Wine & Food Advisory
from the Melting Pot of the Pacific

Randal Caparoso The Truth About Wines & Foods
© Randal Caparoso
I'm convinced that most of what you read about matching wine with food is written by wine nerds. So naturally, these things are far more concerned about food not "getting in the way" of the taste of fine wine; whereas, real people are more concerned with finding the best priced wine to wash down with their food.

Well, the following discourse is based upon the latter principle, and some of our own tried-and-true experiences -- many of which debunk what the "experts" say about the way wine goes with food. Here are just a few of those "myths," along with the realities:

That Lighter Style "Food Wines" Are Excuses for Weak, Inferior Wines - Ludicrous. If you take a look at the wines of the world with the longest track records in the context of regional cuisines -- Chianti in Tuscany, Sancerre in France, Rioja in Spain, and even the various pink, white and red wines of the French and Italian Riviera -- you can see that they're all light, easy to drink, and relatively lacking in the taste of oak and the feel of high alcohol which characterizes most of the "serious" wines of today. Just because a wine is light in body and flavor doesn't make it inferior. The fact is, lighter, less expensive wines are most likely to go better with food -- which in most people's book would make them "better."

That Higher Acid Wines Are Best with Food - Wines with crisp, lemony sharp acidity can indeed compliment food -- especially if you're having plainly cooked fish, which an acidic white wine can zest up like a squeeze of lemon. But put that same fish in a buttery sauce or rich, creamy, slightly salty shellfish stock reduction, and all of the sudden a high acid wine tastes thin and puckery, and the dish tastes oily and filling. In other words, low acid wines have as much a place with food as high acid wines. In fact, most of the wines of Italy and Southern France are fairly low in acid, and "fat" with fruitiness -- which only makes sense with foods driven by the taste of olive oil, plump beans and nostril tingling garlic.

That Big, "Oaky" Chardonnays Don't Go with Food - There are actually a lot of dishes with which a fuller bodied wine with the rich taste of oak -- a vanillin or creamy, often smoky or even "charred" taste -- would do a lot better than a lighter, pure fruit style of wine. Smoked or wood grilled meats, for instance, love an oaky wine. California style Chardonnays tend to be quite full and richly oaked to the point of tasting "buttery" -- perfect for your everyday roasted chicken, dripping in naturally buttery, fatty juices. Sweetbreads in cream, veal osso buco in freshly herbed jus, wood grilled swordfish with fruit salsa -- the list of Chardonnay-friendly dishes goes on and on. In fact, there probably is no better wine for a holiday turkey -- especially if cooked in a charcoal or wood roaster and stuffed with sage, bread crumbs, and even seafood sausages or oysters -- than any number of these "big, fat mamas," as David Rosengarten once described California's unique style of Chardonnay.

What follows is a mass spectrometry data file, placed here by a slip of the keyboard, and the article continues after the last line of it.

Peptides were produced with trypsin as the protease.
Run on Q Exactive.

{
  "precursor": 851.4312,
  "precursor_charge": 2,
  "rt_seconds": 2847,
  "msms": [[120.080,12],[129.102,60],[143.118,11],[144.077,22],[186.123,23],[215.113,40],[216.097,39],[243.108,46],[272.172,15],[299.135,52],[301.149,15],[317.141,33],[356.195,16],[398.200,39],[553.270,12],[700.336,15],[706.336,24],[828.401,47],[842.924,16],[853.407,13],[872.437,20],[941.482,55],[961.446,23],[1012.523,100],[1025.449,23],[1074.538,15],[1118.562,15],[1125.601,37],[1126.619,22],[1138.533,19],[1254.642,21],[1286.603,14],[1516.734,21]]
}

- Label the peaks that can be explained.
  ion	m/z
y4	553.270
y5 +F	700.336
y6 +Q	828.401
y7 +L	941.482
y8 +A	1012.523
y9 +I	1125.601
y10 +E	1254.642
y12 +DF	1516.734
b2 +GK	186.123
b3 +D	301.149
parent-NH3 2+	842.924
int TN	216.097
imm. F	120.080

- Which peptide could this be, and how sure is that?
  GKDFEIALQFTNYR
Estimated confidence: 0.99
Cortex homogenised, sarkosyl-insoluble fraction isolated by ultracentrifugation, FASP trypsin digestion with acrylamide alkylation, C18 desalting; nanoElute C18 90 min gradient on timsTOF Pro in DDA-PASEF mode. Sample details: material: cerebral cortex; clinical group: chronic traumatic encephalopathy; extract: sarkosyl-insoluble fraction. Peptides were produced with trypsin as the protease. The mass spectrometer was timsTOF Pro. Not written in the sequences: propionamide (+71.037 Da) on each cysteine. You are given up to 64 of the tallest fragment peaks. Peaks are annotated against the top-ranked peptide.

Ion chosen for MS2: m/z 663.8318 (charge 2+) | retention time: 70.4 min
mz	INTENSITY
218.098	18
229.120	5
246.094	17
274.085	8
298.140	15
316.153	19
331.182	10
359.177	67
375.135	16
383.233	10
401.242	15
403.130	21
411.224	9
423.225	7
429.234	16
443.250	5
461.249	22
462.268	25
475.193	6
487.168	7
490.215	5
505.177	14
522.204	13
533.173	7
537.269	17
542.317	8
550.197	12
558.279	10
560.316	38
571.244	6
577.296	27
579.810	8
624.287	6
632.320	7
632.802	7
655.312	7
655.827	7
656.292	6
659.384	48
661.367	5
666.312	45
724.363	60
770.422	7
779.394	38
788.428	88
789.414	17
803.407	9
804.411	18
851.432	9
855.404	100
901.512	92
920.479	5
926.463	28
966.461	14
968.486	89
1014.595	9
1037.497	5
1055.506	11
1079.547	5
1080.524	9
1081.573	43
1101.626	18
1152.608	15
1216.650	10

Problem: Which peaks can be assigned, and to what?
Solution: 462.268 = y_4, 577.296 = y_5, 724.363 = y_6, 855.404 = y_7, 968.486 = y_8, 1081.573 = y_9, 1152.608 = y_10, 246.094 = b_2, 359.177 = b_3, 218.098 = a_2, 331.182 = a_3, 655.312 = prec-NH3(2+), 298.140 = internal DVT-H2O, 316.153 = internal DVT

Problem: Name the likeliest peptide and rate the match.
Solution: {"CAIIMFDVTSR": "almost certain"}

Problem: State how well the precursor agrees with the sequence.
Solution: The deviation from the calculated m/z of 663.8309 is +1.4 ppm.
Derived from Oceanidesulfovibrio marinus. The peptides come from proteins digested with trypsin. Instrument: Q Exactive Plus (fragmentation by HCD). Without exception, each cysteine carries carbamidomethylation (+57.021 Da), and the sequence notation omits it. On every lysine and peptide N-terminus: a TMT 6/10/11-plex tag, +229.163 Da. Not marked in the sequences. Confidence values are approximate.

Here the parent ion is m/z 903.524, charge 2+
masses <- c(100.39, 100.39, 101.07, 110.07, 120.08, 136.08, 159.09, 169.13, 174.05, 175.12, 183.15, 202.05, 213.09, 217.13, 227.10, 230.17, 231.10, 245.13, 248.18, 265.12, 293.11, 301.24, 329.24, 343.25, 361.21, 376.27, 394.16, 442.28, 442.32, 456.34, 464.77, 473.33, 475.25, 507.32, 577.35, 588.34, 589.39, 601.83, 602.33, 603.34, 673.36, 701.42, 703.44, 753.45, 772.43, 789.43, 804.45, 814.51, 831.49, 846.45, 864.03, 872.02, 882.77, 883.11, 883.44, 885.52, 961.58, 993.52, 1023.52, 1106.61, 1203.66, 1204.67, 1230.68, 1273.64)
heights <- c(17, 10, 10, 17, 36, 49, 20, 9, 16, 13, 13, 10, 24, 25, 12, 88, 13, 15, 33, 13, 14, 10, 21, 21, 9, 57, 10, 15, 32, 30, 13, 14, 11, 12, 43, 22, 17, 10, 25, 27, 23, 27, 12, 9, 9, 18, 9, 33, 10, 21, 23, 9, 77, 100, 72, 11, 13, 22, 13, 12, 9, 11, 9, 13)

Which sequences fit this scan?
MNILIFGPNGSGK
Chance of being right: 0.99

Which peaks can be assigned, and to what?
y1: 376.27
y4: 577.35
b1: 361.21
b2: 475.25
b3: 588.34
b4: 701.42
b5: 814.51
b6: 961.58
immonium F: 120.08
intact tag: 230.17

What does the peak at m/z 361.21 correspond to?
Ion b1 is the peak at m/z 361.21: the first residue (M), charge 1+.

That Sweet Wines Interfere with the Taste of Food - In many cases, yes. But in many other cases -- a sweet/sour Chinese dish, chili-spiked Thai food, a sugar laced BBQ sauce, or even a pizza with caramelized onions -- wines with a little sweetness, such as a Johannisberg Riesling or White Zinfandel, are a better balanced match than completely dry wines. Especially when dishes are hot and spicy -- in which case, slightly sweet wines can cool and freshen the palate.

That Salads and Vinaigrettes Are Bad for Wine - Leafy greens tossed in harsh, acidic cider vinaigrettes are no good, with or without wine. But vinaigrettes made with soft, round, aromatic fine vinegars -- such as balsamic, sherry, or rice wine vinegars -- actually enhance, and liven up, the taste of wine. Throw in lush, vine ripened tomatoes, sweet Maui onions, and Roquefort, and you've got a fine match with off-dry Riesling and Chenin Blanc, or well chilled pink wines made from Grenache or Zinfandel. With fresh herb crusted goat cheese, it's hard to beat a crisp, dry Sauvignon Blanc. Throw whole grain mustard into the dressing, and top things off with shredded duck or slivers of cold beef, then light, fragrant reds such as Pinot Noir come into play. The bottom line is that when it comes to salads, the choice of wine is as endless as what you put in them.

That the Richest Foods Need the Richest Wines - This thinking will take you only so far. It works for red meats -- Cabernet Sauvignons, for instance, are just right for fatty beef and lamb dishes. But with things like lobster, shrimp, crab and other sweet shellfishes, fairly light dry whites -- such as Fume Blanc, Pinot Blanc, Pinot Gris or Pinot Grigio -- tend to make a fresher combination than thick, heavy Chardonnays. With spicy hot Asian foods, full bodied, dry Gewurztraminers taste harsh and bitter; whereas delicate Rieslings and medium sweet, low alcohol Italian Muscats bring out the flavor, rather raw heat, of exotic, spicy seasonings.

That Chocolate Is an "Enemy" of Wine - Anyone who hasn't had a Ruby or Tawny Port with dense, bittersweet chocolate just hasn't lived. It's true that chocolate wreaks havoc on things like Champagne and sweet white wines, but sweet, fortified red wines handle -- in fact enhance -- the taste of chocolate with aplomb. Other sweet reds of this type include black, juicy Banyuls from France, sticky rich "Malmsey" Madeira, and the occasional "varietal" Ports (such as Justin's Cabernet-based "Obtuse") from California or Australia.

And these are not things to think about -- but to just eat, drink, and make merry!

June 16, 1999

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